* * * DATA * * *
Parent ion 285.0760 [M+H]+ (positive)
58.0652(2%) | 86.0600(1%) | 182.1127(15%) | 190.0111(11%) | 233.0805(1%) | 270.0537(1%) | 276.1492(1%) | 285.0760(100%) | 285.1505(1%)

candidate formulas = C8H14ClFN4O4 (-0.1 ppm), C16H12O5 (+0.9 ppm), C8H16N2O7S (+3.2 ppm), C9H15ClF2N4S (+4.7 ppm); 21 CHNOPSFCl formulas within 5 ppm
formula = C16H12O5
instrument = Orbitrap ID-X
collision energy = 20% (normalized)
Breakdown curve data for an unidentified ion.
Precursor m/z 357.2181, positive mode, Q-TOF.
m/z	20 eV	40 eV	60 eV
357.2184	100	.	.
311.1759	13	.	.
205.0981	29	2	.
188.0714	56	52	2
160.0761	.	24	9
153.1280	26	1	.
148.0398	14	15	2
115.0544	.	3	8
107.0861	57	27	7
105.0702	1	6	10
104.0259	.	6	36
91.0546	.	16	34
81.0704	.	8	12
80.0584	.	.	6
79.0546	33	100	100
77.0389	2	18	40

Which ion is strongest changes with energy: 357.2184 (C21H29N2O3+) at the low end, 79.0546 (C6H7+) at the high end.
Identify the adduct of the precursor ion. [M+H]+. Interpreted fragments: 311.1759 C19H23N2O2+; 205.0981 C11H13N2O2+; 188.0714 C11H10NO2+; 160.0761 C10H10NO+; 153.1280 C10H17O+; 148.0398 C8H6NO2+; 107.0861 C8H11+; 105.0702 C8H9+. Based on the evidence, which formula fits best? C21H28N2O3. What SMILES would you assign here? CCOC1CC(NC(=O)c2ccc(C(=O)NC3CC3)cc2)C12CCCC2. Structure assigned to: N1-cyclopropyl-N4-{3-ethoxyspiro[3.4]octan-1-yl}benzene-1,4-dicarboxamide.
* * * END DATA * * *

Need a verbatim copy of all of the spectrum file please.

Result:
Parent ion 285.0760 [M+H]+ (positive)
58.0652(2%) | 86.0600(1%) | 182.1127(15%) | 190.0111(11%) | 233.0805(1%) | 270.0537(1%) | 276.1492(1%) | 285.0760(100%) | 285.1505(1%)

candidate formulas = C8H14ClFN4O4 (-0.1 ppm), C16H12O5 (+0.9 ppm), C8H16N2O7S (+3.2 ppm), C9H15ClF2N4S (+4.7 ppm); 21 CHNOPSFCl formulas within 5 ppm
formula = C16H12O5
instrument = Orbitrap ID-X
collision energy = 20% (normalized)
Breakdown curve data for an unidentified ion.
Precursor m/z 357.2181, positive mode, Q-TOF.
m/z	20 eV	40 eV	60 eV
357.2184	100	.	.
311.1759	13	.	.
205.0981	29	2	.
188.0714	56	52	2
160.0761	.	24	9
153.1280	26	1	.
148.0398	14	15	2
115.0544	.	3	8
107.0861	57	27	7
105.0702	1	6	10
104.0259	.	6	36
91.0546	.	16	34
81.0704	.	8	12
80.0584	.	.	6
79.0546	33	100	100
77.0389	2	18	40

Which ion is strongest changes with energy: 357.2184 (C21H29N2O3+) at the low end, 79.0546 (C6H7+) at the high end.
Identify the adduct of the precursor ion. [M+H]+. Interpreted fragments: 311.1759 C19H23N2O2+; 205.0981 C11H13N2O2+; 188.0714 C11H10NO2+; 160.0761 C10H10NO+; 153.1280 C10H17O+; 148.0398 C8H6NO2+; 107.0861 C8H11+; 105.0702 C8H9+. Based on the evidence, which formula fits best? C21H28N2O3. What SMILES would you assign here? CCOC1CC(NC(=O)c2ccc(C(=O)NC3CC3)cc2)C12CCCC2. Structure assigned to: N1-cyclopropyl-N4-{3-ethoxyspiro[3.4]octan-1-yl}benzene-1,4-dicarboxamide.